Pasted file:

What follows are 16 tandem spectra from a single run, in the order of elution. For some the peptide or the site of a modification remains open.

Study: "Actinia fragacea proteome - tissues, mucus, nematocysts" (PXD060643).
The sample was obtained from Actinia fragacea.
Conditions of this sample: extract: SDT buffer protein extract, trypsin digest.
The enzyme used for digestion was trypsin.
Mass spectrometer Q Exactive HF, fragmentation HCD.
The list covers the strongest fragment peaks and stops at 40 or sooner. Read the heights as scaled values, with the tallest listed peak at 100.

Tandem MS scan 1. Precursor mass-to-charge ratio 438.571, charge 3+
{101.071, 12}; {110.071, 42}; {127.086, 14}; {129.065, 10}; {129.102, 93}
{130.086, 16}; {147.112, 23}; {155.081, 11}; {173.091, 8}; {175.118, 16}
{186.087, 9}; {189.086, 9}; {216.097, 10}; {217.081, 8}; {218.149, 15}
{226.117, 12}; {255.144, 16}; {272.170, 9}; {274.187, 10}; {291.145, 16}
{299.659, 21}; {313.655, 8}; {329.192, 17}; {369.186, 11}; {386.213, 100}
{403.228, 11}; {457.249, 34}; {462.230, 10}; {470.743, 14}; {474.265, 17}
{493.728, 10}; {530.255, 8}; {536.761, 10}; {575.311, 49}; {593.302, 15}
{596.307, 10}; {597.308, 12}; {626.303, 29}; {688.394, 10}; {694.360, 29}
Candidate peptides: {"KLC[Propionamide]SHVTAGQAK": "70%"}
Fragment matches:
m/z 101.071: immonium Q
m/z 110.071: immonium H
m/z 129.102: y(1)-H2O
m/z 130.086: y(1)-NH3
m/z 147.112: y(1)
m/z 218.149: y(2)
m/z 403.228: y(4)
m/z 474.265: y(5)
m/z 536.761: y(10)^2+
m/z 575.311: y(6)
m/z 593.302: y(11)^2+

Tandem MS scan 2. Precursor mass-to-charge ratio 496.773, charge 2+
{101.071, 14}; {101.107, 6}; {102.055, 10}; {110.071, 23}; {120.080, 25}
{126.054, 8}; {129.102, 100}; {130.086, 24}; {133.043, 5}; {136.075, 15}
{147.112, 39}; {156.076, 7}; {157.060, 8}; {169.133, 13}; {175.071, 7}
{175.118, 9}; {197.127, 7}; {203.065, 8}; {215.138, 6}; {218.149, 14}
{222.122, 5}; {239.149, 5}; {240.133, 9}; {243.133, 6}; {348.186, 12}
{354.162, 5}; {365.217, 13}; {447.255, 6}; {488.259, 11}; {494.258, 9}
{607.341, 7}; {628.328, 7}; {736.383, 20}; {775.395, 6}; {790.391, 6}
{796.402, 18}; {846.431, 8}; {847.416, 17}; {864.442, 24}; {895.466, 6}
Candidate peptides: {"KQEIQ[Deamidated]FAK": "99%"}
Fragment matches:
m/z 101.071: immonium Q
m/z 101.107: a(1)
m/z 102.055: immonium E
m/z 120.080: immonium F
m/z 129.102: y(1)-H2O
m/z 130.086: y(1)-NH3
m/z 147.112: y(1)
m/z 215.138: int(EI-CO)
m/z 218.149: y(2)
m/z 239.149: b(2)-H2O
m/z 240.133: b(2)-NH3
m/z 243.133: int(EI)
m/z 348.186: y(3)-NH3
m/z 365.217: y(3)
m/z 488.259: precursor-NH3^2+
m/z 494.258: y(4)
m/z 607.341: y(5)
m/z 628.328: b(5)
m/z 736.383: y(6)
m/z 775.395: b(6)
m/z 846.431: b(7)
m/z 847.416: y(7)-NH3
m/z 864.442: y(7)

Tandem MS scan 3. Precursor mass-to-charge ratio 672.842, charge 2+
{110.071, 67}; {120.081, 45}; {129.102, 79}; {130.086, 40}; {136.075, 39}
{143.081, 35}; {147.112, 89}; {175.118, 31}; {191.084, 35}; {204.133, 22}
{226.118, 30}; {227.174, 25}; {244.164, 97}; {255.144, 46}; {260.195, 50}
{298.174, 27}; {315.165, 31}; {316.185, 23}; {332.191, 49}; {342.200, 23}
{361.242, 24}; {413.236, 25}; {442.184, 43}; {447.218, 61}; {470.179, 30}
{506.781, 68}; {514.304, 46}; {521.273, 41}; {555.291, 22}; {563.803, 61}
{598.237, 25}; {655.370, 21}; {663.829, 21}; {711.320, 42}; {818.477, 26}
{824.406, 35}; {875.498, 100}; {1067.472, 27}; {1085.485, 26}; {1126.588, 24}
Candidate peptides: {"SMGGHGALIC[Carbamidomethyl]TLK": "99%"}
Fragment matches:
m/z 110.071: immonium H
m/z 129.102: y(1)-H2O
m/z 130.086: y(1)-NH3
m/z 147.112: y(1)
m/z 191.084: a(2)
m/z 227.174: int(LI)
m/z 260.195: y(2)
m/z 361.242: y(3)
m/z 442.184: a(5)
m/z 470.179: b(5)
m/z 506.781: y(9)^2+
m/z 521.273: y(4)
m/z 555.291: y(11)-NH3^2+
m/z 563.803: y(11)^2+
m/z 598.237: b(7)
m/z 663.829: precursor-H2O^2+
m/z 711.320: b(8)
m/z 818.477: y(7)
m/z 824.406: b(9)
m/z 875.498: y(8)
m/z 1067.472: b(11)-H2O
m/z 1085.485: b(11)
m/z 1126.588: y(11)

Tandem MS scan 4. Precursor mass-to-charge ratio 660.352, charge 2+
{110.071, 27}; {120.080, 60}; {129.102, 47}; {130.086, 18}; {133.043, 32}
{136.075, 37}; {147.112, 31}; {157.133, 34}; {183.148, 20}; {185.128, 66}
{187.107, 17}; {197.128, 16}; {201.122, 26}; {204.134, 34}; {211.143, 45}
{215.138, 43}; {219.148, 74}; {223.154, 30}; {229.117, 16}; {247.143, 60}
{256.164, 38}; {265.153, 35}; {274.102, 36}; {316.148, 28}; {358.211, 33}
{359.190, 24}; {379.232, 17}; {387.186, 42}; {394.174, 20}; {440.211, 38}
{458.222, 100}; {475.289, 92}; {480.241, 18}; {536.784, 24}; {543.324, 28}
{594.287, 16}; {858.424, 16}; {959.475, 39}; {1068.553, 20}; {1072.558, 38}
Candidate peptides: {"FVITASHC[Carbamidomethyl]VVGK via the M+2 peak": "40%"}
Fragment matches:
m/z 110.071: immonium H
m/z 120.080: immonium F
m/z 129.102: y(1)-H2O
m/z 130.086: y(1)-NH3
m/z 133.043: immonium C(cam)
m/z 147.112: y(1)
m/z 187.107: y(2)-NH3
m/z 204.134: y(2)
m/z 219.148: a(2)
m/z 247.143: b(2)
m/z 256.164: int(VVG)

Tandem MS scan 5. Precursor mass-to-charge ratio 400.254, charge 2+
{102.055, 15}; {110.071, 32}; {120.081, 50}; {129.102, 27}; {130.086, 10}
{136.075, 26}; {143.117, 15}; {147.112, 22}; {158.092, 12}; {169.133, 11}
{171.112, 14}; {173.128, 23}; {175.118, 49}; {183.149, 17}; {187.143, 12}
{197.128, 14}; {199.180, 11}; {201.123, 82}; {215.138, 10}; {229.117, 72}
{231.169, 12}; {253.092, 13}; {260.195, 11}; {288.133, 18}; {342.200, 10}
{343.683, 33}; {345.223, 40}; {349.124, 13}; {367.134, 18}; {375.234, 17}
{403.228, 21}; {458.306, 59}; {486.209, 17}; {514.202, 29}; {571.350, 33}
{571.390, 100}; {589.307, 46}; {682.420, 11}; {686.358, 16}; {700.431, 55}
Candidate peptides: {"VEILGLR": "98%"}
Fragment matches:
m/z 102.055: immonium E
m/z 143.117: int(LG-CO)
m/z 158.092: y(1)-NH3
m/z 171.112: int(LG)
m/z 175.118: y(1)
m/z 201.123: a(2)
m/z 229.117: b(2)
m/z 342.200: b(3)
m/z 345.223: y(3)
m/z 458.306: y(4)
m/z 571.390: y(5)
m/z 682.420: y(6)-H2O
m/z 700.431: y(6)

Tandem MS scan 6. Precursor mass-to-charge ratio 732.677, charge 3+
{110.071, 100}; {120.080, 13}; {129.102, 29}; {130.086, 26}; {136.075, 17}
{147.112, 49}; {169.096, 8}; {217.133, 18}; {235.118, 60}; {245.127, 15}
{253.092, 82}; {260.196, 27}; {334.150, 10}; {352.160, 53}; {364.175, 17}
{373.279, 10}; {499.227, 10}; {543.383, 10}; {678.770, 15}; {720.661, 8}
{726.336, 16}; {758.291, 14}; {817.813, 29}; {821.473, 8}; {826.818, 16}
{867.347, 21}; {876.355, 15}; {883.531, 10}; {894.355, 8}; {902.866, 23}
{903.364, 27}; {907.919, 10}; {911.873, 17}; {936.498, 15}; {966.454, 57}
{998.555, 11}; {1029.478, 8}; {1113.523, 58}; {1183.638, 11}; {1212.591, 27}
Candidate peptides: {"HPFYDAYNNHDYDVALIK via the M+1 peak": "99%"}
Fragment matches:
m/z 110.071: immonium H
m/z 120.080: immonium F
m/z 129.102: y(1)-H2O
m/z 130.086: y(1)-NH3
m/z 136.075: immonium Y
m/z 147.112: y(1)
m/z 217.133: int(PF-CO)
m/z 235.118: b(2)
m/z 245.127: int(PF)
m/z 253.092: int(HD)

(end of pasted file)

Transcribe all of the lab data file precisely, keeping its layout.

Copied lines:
What follows are 16 tandem spectra from a single run, in the order of elution. For some the peptide or the site of a modification remains open.

Study: "Actinia fragacea proteome - tissues, mucus, nematocysts" (PXD060643).
The sample was obtained from Actinia fragacea.
Conditions of this sample: extract: SDT buffer protein extract, trypsin digest.
The enzyme used for digestion was trypsin.
Mass spectrometer Q Exactive HF, fragmentation HCD.
The list covers the strongest fragment peaks and stops at 40 or sooner. Read the heights as scaled values, with the tallest listed peak at 100.

Tandem MS scan 1. Precursor mass-to-charge ratio 438.571, charge 3+
{101.071, 12}; {110.071, 42}; {127.086, 14}; {129.065, 10}; {129.102, 93}
{130.086, 16}; {147.112, 23}; {155.081, 11}; {173.091, 8}; {175.118, 16}
{186.087, 9}; {189.086, 9}; {216.097, 10}; {217.081, 8}; {218.149, 15}
{226.117, 12}; {255.144, 16}; {272.170, 9}; {274.187, 10}; {291.145, 16}
{299.659, 21}; {313.655, 8}; {329.192, 17}; {369.186, 11}; {386.213, 100}
{403.228, 11}; {457.249, 34}; {462.230, 10}; {470.743, 14}; {474.265, 17}
{493.728, 10}; {530.255, 8}; {536.761, 10}; {575.311, 49}; {593.302, 15}
{596.307, 10}; {597.308, 12}; {626.303, 29}; {688.394, 10}; {694.360, 29}
Candidate peptides: {"KLC[Propionamide]SHVTAGQAK": "70%"}
Fragment matches:
m/z 101.071: immonium Q
m/z 110.071: immonium H
m/z 129.102: y(1)-H2O
m/z 130.086: y(1)-NH3
m/z 147.112: y(1)
m/z 218.149: y(2)
m/z 403.228: y(4)
m/z 474.265: y(5)
m/z 536.761: y(10)^2+
m/z 575.311: y(6)
m/z 593.302: y(11)^2+

Tandem MS scan 2. Precursor mass-to-charge ratio 496.773, charge 2+
{101.071, 14}; {101.107, 6}; {102.055, 10}; {110.071, 23}; {120.080, 25}
{126.054, 8}; {129.102, 100}; {130.086, 24}; {133.043, 5}; {136.075, 15}
{147.112, 39}; {156.076, 7}; {157.060, 8}; {169.133, 13}; {175.071, 7}
{175.118, 9}; {197.127, 7}; {203.065, 8}; {215.138, 6}; {218.149, 14}
{222.122, 5}; {239.149, 5}; {240.133, 9}; {243.133, 6}; {348.186, 12}
{354.162, 5}; {365.217, 13}; {447.255, 6}; {488.259, 11}; {494.258, 9}
{607.341, 7}; {628.328, 7}; {736.383, 20}; {775.395, 6}; {790.391, 6}
{796.402, 18}; {846.431, 8}; {847.416, 17}; {864.442, 24}; {895.466, 6}
Candidate peptides: {"KQEIQ[Deamidated]FAK": "99%"}
Fragment matches:
m/z 101.071: immonium Q
m/z 101.107: a(1)
m/z 102.055: immonium E
m/z 120.080: immonium F
m/z 129.102: y(1)-H2O
m/z 130.086: y(1)-NH3
m/z 147.112: y(1)
m/z 215.138: int(EI-CO)
m/z 218.149: y(2)
m/z 239.149: b(2)-H2O
m/z 240.133: b(2)-NH3
m/z 243.133: int(EI)
m/z 348.186: y(3)-NH3
m/z 365.217: y(3)
m/z 488.259: precursor-NH3^2+
m/z 494.258: y(4)
m/z 607.341: y(5)
m/z 628.328: b(5)
m/z 736.383: y(6)
m/z 775.395: b(6)
m/z 846.431: b(7)
m/z 847.416: y(7)-NH3
m/z 864.442: y(7)

Tandem MS scan 3. Precursor mass-to-charge ratio 672.842, charge 2+
{110.071, 67}; {120.081, 45}; {129.102, 79}; {130.086, 40}; {136.075, 39}
{143.081, 35}; {147.112, 89}; {175.118, 31}; {191.084, 35}; {204.133, 22}
{226.118, 30}; {227.174, 25}; {244.164, 97}; {255.144, 46}; {260.195, 50}
{298.174, 27}; {315.165, 31}; {316.185, 23}; {332.191, 49}; {342.200, 23}
{361.242, 24}; {413.236, 25}; {442.184, 43}; {447.218, 61}; {470.179, 30}
{506.781, 68}; {514.304, 46}; {521.273, 41}; {555.291, 22}; {563.803, 61}
{598.237, 25}; {655.370, 21}; {663.829, 21}; {711.320, 42}; {818.477, 26}
{824.406, 35}; {875.498, 100}; {1067.472, 27}; {1085.485, 26}; {1126.588, 24}
Candidate peptides: {"SMGGHGALIC[Carbamidomethyl]TLK": "99%"}
Fragment matches:
m/z 110.071: immonium H
m/z 129.102: y(1)-H2O
m/z 130.086: y(1)-NH3
m/z 147.112: y(1)
m/z 191.084: a(2)
m/z 227.174: int(LI)
m/z 260.195: y(2)
m/z 361.242: y(3)
m/z 442.184: a(5)
m/z 470.179: b(5)
m/z 506.781: y(9)^2+
m/z 521.273: y(4)
m/z 555.291: y(11)-NH3^2+
m/z 563.803: y(11)^2+
m/z 598.237: b(7)
m/z 663.829: precursor-H2O^2+
m/z 711.320: b(8)
m/z 818.477: y(7)
m/z 824.406: b(9)
m/z 875.498: y(8)
m/z 1067.472: b(11)-H2O
m/z 1085.485: b(11)
m/z 1126.588: y(11)

Tandem MS scan 4. Precursor mass-to-charge ratio 660.352, charge 2+
{110.071, 27}; {120.080, 60}; {129.102, 47}; {130.086, 18}; {133.043, 32}
{136.075, 37}; {147.112, 31}; {157.133, 34}; {183.148, 20}; {185.128, 66}
{187.107, 17}; {197.128, 16}; {201.122, 26}; {204.134, 34}; {211.143, 45}
{215.138, 43}; {219.148, 74}; {223.154, 30}; {229.117, 16}; {247.143, 60}
{256.164, 38}; {265.153, 35}; {274.102, 36}; {316.148, 28}; {358.211, 33}
{359.190, 24}; {379.232, 17}; {387.186, 42}; {394.174, 20}; {440.211, 38}
{458.222, 100}; {475.289, 92}; {480.241, 18}; {536.784, 24}; {543.324, 28}
{594.287, 16}; {858.424, 16}; {959.475, 39}; {1068.553, 20}; {1072.558, 38}
Candidate peptides: {"FVITASHC[Carbamidomethyl]VVGK via the M+2 peak": "40%"}
Fragment matches:
m/z 110.071: immonium H
m/z 120.080: immonium F
m/z 129.102: y(1)-H2O
m/z 130.086: y(1)-NH3
m/z 133.043: immonium C(cam)
m/z 147.112: y(1)
m/z 187.107: y(2)-NH3
m/z 204.134: y(2)
m/z 219.148: a(2)
m/z 247.143: b(2)
m/z 256.164: int(VVG)

Tandem MS scan 5. Precursor mass-to-charge ratio 400.254, charge 2+
{102.055, 15}; {110.071, 32}; {120.081, 50}; {129.102, 27}; {130.086, 10}
{136.075, 26}; {143.117, 15}; {147.112, 22}; {158.092, 12}; {169.133, 11}
{171.112, 14}; {173.128, 23}; {175.118, 49}; {183.149, 17}; {187.143, 12}
{197.128, 14}; {199.180, 11}; {201.123, 82}; {215.138, 10}; {229.117, 72}
{231.169, 12}; {253.092, 13}; {260.195, 11}; {288.133, 18}; {342.200, 10}
{343.683, 33}; {345.223, 40}; {349.124, 13}; {367.134, 18}; {375.234, 17}
{403.228, 21}; {458.306, 59}; {486.209, 17}; {514.202, 29}; {571.350, 33}
{571.390, 100}; {589.307, 46}; {682.420, 11}; {686.358, 16}; {700.431, 55}
Candidate peptides: {"VEILGLR": "98%"}
Fragment matches:
m/z 102.055: immonium E
m/z 143.117: int(LG-CO)
m/z 158.092: y(1)-NH3
m/z 171.112: int(LG)
m/z 175.118: y(1)
m/z 201.123: a(2)
m/z 229.117: b(2)
m/z 342.200: b(3)
m/z 345.223: y(3)
m/z 458.306: y(4)
m/z 571.390: y(5)
m/z 682.420: y(6)-H2O
m/z 700.431: y(6)

Tandem MS scan 6. Precursor mass-to-charge ratio 732.677, charge 3+
{110.071, 100}; {120.080, 13}; {129.102, 29}; {130.086, 26}; {136.075, 17}
{147.112, 49}; {169.096, 8}; {217.133, 18}; {235.118, 60}; {245.127, 15}
{253.092, 82}; {260.196, 27}; {334.150, 10}; {352.160, 53}; {364.175, 17}
{373.279, 10}; {499.227, 10}; {543.383, 10}; {678.770, 15}; {720.661, 8}
{726.336, 16}; {758.291, 14}; {817.813, 29}; {821.473, 8}; {826.818, 16}
{867.347, 21}; {876.355, 15}; {883.531, 10}; {894.355, 8}; {902.866, 23}
{903.364, 27}; {907.919, 10}; {911.873, 17}; {936.498, 15}; {966.454, 57}
{998.555, 11}; {1029.478, 8}; {1113.523, 58}; {1183.638, 11}; {1212.591, 27}
Candidate peptides: {"HPFYDAYNNHDYDVALIK via the M+1 peak": "99%"}
Fragment matches:
m/z 110.071: immonium H
m/z 120.080: immonium F
m/z 129.102: y(1)-H2O
m/z 130.086: y(1)-NH3
m/z 136.075: immonium Y
m/z 147.112: y(1)
m/z 217.133: int(PF-CO)
m/z 235.118: b(2)
m/z 245.127: int(PF)
m/z 253.092: int(HD)